The Homeland Security & Criminal Justice Institute is comprised of experts in the areas of criminal and juvenile justice, jurisprudence, and homeland security. You will receive instruction and professional training from some of the most qualified and renowned attorneys, judges, police officers, federal law enforcement, and correctional administrators in the state. In our seminars and lectures, our Institute experts will engage you in some of the most intriguing and most powerful issues and events in the nation about our justice system, and systems throughout the world. Routinely, the Institute sponsors forums, seminars, conferences and professional training available to the public and practitioners throughout the Washington Metropolitan area.
Institute students may pursue either a 60-credit Associate of Applied Science (A.A.S.) degree or a certificate of up to 40 credits in one of the following areas of study:
Tyrone Powers, director
Arnold Keith Adkins, assistant professor
Leslie Parker Blyther, assistant professor/program coordinator
Reynaldo Evangelista, associate professor/police academy coordinator
David Hammel, assistant professor
Anika Ingram, professor
Adil Qaiyumi, assistant professor
Darian Senn-Carter, assistant professor
Drema J. Marks, office manager
The Homeland Security and Criminal Justice Institute’s Aspiring Leaders Academy invites students to experience an opportunity that will help you discover your talents and skills; as well as clarify your academic and career goals.
The Academy is a semester long, structured program, providing mentoring in a variety of methods including orientation, traditional and group mentoring, team mentoring, peer mentoring, e-mentoring and an achievement banquet. These and other activities facilitate positive and meaningful interactions between you and your professors. Outcomes include career plans, educational aspirations, satisfaction with college, intellectual development, personal development, academic achievement and college persistence.
Students are a part of a three-student cohort – all of whom share a common interest in criminal justice or homeland security. Each mentee is assigned one faculty member. At the start of the semester, mentees and mentors will attend together, an orientation program. Mentees and mentors will meet throughout the semester to discuss personal goals; academic progress; explore career options and opportunities; and to build character and leadership skills. As you grow, you and your fellow-mentees will complete an Engaged Learning Project under the direction of your faculty mentor.
To be an Aspiring Leader, you must:
To obtain an application, contact:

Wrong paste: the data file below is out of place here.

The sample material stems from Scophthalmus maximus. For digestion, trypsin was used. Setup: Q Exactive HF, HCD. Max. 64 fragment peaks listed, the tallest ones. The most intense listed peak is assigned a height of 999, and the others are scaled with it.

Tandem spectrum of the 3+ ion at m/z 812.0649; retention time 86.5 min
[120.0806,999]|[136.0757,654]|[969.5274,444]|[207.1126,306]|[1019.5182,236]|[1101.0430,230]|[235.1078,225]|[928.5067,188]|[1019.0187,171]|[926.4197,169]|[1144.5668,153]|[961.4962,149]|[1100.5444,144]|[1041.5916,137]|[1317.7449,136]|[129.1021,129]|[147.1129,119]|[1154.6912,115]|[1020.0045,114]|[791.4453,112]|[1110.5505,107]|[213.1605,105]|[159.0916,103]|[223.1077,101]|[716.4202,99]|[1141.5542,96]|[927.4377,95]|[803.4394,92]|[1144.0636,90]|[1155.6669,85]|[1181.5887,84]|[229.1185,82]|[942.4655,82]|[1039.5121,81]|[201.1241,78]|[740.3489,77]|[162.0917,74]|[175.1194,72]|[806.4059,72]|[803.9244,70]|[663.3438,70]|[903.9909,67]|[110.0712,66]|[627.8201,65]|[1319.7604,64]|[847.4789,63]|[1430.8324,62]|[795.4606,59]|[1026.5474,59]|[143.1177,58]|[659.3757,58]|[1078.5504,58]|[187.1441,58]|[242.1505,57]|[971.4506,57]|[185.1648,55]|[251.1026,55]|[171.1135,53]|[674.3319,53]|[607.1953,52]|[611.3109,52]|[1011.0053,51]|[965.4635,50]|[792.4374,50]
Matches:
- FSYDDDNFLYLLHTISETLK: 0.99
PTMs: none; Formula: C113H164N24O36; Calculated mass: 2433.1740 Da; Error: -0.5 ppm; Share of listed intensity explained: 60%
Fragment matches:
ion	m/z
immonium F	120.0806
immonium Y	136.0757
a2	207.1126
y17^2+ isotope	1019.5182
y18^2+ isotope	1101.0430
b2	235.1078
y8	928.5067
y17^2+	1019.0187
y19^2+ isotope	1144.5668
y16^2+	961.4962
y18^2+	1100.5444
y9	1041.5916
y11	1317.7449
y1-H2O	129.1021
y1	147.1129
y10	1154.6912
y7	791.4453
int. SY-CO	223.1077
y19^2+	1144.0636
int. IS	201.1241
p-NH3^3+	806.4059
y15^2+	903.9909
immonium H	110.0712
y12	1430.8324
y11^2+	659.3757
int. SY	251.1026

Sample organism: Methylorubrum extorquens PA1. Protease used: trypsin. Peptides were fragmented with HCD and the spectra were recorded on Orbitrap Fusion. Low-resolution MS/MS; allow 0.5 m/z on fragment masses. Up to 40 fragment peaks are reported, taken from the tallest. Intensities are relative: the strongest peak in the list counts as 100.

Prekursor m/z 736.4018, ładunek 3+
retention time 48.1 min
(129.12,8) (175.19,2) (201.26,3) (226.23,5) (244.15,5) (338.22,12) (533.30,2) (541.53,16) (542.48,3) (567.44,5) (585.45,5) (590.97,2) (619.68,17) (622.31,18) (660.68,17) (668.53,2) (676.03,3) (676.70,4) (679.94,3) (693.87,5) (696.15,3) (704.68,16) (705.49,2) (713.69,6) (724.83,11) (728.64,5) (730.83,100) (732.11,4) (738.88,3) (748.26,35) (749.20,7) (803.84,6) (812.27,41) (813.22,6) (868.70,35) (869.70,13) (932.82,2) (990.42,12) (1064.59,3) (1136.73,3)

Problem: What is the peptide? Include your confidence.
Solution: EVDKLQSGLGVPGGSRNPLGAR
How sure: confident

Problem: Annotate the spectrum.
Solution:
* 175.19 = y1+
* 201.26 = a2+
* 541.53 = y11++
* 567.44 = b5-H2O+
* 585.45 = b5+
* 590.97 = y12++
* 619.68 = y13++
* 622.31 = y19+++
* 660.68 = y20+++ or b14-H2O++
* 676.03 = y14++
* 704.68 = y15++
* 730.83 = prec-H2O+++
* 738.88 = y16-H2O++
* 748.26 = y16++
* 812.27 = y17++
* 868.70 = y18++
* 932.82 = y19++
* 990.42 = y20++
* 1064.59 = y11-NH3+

Professor Darian Senn- Carter, ALA coordinator
101 College Parkway – CALT 208
Arnold, Maryland 21012
Students majoring in law enforcement and criminal justice are encouraged to join the Institute’s Criminal Justice Student Association. Membership offers exciting exploration into the field beyond the classroom. Students take trips, host charitable fundraisers, learn about leadership in the field and how to work effectively with others.
For information students should contact the coordinator:
David Hammel, professor
Homeland Security & Criminal Justice Institute
CALT Building 208
This annual conference offers an array of training and workshops, highlighting the interface between the crime, violence and mental illness. Trainings and workshops explore current events from terrorism to crisis intervention for mentally ill suspects. It offers best practices by law enforcement, corrections practitioners; juvenile justice administrators and mental health professionals.
For more information, contact Leslie Parker Blyther at firstname.lastname@example.org or 410-777-1159.
This five day event spans over the month of April – highlighting the many contributions made by American immigrants; and discussing current issues and laws surrounding immigration.
For more information, contact Adil Qaiyumi at email@example.com or 410-777-7063.
Engaged Scholarship forums bring the actual practitioner to our students and to the public. It expands the theories and concepts learned in class and makes them real – showing students how they apply in the field. These forums are usually short in nature – about 2-4 hours long. They are routinely open to the public and are free.
For information contact Leslie Parker Blyther at firstname.lastname@example.org or 410-777-1159.